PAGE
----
c) Employees shall maintain the confidentiality of information entrusted to them by the Company and those with whom it does business, except when disclosure is authorized or legally mandated. “Confidential information” includes all non-public information that might be harmful to the Company or its stakeholders, if disclosed.

    d) Each employee shall deal fairly with the Company’s stakeholders, partners, suppliers, competitors, directors or employees. An employee shall not take unfair advantage of anyone through manipulation, concealment, abuse of privileged information, misrepresentation of material facts, or any other unfair dealing practices in an effort toward personal gains.

    e) No employee shall not offer, solicit or accept transfers of economic benefit to or from any third party with whom the Company has, or is considering having, any contractual or binding relationship or arrangement of interest, other than incidental gifts, customary hospitality or other benefits of nominal value, as defined in the Company’s Travel and Expense Policy.

    f) Employees who are in full-time employment of the Company shall not solicit or accept corporate directorships or acquire a disclosable interested (defined as more than 5% of the shares of any company) without prior written approval of the President & CEO. In this regard, any person who holds such a directorship or who owns such shares at the time of becoming a full-time employee of the Company should immediately seek written approval of the above mentioned individual with respect thereto. This prohibition extends to the directorship of any non-profit or public service corporation or organization if the holding of such directorship creates, or has the potential of creating a conflict of interest.

    g) The Company will not knowingly enter into a material contract or engage in any material transaction in which an employee has an interest without the prior approval of the Board.

    For the purposes of this Policy, an employee is deemed to have interest in a contract or transaction under the following circumstances:

    Is a party to the contract or transaction;
    Is an officer, director, partner (or person in any similar relationship to the party in question) of a party to the contract or transaction; or
    Has an investment interest in a party to the contract or transaction that is material to the employee or immediate family member of the employee.

    3. Disclosure

    Each employee shall be required to submit in writing a “Declaration of Interest” detailing the interests that arise personally or from an immediate family member on an annual basis or as soon as the interest becomes known to the employee to the Manager, Human Resources & Administration.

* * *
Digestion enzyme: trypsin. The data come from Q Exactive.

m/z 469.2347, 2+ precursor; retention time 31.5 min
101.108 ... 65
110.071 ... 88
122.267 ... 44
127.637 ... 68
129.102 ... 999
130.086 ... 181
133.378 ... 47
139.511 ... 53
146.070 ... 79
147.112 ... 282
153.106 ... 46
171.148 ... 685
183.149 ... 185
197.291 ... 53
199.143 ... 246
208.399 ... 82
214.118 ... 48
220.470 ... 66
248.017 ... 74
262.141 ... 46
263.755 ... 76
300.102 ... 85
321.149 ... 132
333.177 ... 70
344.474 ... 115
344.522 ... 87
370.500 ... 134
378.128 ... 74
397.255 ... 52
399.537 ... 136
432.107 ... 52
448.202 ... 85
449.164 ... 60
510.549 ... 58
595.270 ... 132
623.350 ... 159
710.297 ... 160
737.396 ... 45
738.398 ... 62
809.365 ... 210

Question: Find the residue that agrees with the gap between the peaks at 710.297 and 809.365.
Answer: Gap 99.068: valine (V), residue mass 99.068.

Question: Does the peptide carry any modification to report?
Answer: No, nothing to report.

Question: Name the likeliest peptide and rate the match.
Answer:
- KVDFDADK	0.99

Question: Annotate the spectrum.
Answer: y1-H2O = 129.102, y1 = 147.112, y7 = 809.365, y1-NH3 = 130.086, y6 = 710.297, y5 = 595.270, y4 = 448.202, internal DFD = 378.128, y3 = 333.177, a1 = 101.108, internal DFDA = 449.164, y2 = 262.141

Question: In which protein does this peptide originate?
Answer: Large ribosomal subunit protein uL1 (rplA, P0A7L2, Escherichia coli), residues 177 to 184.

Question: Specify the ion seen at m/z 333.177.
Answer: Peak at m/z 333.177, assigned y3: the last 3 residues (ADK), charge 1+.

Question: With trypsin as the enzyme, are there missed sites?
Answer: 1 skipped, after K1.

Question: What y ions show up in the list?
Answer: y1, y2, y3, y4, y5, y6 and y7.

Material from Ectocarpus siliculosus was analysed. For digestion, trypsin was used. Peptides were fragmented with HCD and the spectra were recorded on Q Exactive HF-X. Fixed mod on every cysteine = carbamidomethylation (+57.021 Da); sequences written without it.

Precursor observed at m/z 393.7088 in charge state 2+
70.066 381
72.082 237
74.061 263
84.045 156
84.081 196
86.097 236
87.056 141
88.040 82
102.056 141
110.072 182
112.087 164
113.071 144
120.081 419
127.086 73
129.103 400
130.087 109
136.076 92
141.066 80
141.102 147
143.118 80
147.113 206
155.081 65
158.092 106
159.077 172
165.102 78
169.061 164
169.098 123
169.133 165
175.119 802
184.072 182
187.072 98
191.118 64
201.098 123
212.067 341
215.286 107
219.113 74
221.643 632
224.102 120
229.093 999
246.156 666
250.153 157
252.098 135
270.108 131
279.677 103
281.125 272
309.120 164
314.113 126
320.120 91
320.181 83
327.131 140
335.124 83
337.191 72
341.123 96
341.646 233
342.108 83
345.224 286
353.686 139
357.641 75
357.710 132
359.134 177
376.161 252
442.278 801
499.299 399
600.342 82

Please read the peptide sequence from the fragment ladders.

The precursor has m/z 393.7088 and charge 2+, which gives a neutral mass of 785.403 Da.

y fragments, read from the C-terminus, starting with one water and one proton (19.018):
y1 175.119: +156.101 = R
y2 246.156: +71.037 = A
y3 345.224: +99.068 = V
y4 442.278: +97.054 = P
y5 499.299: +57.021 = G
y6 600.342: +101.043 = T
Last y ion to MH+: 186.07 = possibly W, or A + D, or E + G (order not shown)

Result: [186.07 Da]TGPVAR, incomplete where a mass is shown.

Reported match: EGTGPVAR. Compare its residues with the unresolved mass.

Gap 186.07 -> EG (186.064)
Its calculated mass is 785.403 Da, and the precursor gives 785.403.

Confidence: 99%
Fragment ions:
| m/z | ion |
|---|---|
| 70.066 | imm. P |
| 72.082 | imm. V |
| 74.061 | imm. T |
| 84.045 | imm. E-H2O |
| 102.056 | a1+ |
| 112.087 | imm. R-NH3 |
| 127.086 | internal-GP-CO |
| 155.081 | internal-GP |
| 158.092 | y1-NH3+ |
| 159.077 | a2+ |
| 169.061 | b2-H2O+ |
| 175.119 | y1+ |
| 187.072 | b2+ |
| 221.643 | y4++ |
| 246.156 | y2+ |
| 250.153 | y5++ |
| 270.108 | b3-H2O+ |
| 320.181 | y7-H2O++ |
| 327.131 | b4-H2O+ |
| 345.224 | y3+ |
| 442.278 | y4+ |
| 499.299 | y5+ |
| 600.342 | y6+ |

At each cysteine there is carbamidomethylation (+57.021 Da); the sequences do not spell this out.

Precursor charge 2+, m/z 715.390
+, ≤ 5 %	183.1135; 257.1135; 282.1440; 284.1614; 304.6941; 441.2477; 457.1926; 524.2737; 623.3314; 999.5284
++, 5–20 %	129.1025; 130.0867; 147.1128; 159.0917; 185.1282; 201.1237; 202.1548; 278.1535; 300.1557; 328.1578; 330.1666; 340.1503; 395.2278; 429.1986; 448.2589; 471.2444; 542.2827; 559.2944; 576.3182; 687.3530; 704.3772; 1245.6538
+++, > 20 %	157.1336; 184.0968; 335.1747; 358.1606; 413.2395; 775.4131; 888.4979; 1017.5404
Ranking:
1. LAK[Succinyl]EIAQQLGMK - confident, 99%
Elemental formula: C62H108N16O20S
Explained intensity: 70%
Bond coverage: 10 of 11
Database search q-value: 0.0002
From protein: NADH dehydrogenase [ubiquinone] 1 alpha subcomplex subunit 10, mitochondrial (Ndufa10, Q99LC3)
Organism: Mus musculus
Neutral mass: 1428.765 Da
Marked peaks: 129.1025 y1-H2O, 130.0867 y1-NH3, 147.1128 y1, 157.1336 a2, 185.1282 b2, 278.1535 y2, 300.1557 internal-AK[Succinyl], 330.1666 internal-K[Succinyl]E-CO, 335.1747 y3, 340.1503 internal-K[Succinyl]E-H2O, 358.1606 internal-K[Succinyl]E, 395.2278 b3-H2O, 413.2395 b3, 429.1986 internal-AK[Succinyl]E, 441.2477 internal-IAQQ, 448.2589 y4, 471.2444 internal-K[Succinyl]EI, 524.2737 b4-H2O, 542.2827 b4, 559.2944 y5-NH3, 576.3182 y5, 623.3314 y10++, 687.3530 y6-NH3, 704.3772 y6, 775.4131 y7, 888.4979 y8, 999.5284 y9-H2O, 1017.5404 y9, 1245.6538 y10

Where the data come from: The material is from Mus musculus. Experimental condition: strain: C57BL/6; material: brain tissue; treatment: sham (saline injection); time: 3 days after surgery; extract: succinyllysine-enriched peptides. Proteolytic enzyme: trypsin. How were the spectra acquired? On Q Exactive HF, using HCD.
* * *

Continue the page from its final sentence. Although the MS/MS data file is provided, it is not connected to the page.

If at any time an employee finds that they have or are considering the assumption of an outside relationship for financial benefit or personal interest; or if he or she is in doubt as to the proper application of this policy statement, he or she should promptly make all facts known the President & CEO and refrain from any exercises of responsibility in any manner which might reasonably be considered to be affected by such adverse interest. Upon full disclosure of the facts, the President & CEO will determine the validity of whether or not a conflict of interest exists.

    4. Compliance

    Any employee who violates this Policy shall face disciplinary action up to and including termination of his or her employment or other relationship with the Company. The violation of this Policy may also violate certain laws. If the Company discovers that an employee has violated such laws, it may refer the matter to the appropriate authorities.

  • Governance Committee Charter

    The Board of Directors of the Corporation (the “Board”) has established a Governance Committee (the “Committee”) for purpose of providing the Board with recommendations relating to corporate governance in general, including, without limitation: (a) all matters relating to the stewardship role of the Board in respect of the management of the Corporation, (b) Board size and composition, including the candidate selection process and the orientation of new members, (c) the relationship and interaction of the Board and management, and (d) the consideration and implementation of such procedures as many be necessary of allow the Board to function independently of management. The Committee will also oversee compliance with policies associated with the efficient system of corporate governance, having regard to best practices and published guidelines of the Toronto Stock Exchange, the Ontario Securities Commission, the OTCBB and such other regulatory bodies as may from time to time be applicable. The Committee will endeavor to stay abreast of legal and regulatory developments in the field of corporate governance with a view to being able to provide timely advice to the Board about such developments, including recommendations for the revision of existing committee mandates of the addition of new committees, to ensure the Board remains proactive in discharging its legal duties.


    The Board will in each year appoint a minimum of three (3) directors as members of the Committee. The Committee will have an appropriate representation of independent directors as required and defined by law and all regulatory orders and exemption orders issued in respect of the Corporation by applicable securities regulatory authorities.
    The Chief Executive Officer (“CEO”) of the Corporation and, to the extent the Chairman of the Board is not otherwise a member of the Committee, the Chairman, and all other directors who are not members of the Committee may attend all meetings of the Committee in an ex officio capacity and will not vote. The CEO shall not attend in-camera sessions.

    The Committee will have the following duties: